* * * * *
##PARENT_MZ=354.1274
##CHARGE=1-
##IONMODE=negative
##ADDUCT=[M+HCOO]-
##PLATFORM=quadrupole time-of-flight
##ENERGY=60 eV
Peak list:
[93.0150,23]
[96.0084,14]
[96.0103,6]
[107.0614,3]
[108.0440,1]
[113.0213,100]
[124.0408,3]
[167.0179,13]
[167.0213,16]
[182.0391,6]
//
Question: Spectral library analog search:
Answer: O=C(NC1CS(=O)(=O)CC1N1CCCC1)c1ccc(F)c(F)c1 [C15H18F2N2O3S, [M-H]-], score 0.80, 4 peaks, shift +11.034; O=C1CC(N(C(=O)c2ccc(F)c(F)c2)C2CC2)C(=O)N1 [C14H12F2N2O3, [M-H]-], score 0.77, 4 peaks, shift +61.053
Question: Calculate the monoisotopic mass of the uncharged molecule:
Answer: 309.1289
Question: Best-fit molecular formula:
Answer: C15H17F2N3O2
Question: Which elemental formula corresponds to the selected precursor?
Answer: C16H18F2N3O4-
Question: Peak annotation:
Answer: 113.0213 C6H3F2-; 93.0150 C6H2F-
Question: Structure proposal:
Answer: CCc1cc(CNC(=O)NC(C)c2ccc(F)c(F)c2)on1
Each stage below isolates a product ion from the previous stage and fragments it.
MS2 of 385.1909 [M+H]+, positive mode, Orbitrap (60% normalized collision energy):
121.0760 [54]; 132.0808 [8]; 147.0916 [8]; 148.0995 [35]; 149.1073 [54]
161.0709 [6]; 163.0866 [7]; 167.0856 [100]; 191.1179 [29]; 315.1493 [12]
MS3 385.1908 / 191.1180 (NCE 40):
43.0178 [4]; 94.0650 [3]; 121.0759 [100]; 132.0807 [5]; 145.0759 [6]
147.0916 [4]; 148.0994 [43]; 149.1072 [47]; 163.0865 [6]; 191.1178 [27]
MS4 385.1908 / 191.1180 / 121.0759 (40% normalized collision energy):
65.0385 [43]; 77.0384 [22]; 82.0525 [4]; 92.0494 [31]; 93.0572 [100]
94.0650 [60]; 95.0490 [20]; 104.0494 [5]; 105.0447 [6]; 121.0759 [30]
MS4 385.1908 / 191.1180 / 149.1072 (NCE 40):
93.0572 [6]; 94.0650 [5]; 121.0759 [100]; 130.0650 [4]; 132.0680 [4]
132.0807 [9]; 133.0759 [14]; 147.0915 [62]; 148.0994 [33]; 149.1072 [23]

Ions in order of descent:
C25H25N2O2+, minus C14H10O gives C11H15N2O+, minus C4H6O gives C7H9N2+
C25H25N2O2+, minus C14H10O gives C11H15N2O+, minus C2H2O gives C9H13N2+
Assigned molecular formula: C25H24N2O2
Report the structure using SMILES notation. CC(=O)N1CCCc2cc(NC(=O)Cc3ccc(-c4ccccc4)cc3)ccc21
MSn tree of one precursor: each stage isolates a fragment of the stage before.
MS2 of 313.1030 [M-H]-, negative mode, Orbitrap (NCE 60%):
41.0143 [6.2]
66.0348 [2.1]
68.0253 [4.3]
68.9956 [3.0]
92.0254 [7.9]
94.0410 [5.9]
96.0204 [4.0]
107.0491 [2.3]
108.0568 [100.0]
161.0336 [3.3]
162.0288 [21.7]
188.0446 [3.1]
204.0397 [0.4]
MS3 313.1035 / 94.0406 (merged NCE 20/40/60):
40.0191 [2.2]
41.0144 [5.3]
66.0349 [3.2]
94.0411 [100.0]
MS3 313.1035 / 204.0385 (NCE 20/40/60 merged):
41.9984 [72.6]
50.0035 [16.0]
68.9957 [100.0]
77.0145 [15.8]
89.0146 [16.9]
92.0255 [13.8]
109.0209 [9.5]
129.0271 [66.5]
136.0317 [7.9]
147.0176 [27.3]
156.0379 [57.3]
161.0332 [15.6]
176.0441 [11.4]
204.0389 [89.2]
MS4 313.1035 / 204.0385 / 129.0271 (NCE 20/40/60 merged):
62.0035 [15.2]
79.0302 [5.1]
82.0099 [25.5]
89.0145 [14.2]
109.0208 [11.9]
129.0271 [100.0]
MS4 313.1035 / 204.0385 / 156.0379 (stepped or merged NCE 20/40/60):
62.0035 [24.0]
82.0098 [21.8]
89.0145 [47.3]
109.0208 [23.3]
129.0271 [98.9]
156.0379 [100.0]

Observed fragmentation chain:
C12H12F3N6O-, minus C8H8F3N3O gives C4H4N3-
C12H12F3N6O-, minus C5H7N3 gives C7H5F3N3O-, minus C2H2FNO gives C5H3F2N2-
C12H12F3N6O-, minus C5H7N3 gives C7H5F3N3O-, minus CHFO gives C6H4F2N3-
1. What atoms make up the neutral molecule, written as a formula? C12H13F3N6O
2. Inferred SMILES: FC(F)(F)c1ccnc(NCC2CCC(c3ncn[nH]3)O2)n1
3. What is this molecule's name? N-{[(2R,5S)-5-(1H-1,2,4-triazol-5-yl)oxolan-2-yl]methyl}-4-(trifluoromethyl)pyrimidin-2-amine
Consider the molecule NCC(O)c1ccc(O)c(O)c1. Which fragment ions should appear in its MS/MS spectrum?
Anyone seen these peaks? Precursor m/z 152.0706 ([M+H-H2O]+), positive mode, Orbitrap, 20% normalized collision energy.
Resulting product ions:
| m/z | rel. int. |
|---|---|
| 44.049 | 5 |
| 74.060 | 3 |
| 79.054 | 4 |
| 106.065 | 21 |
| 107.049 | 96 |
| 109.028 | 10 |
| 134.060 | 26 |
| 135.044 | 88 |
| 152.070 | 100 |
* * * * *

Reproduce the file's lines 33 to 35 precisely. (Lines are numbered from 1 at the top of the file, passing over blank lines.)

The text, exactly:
121.0760 [54]; 132.0808 [8]; 147.0916 [8]; 148.0995 [35]; 149.1073 [54]
161.0709 [6]; 163.0866 [7]; 167.0856 [100]; 191.1179 [29]; 315.1493 [12]
MS3 385.1908 / 191.1180 (NCE 40):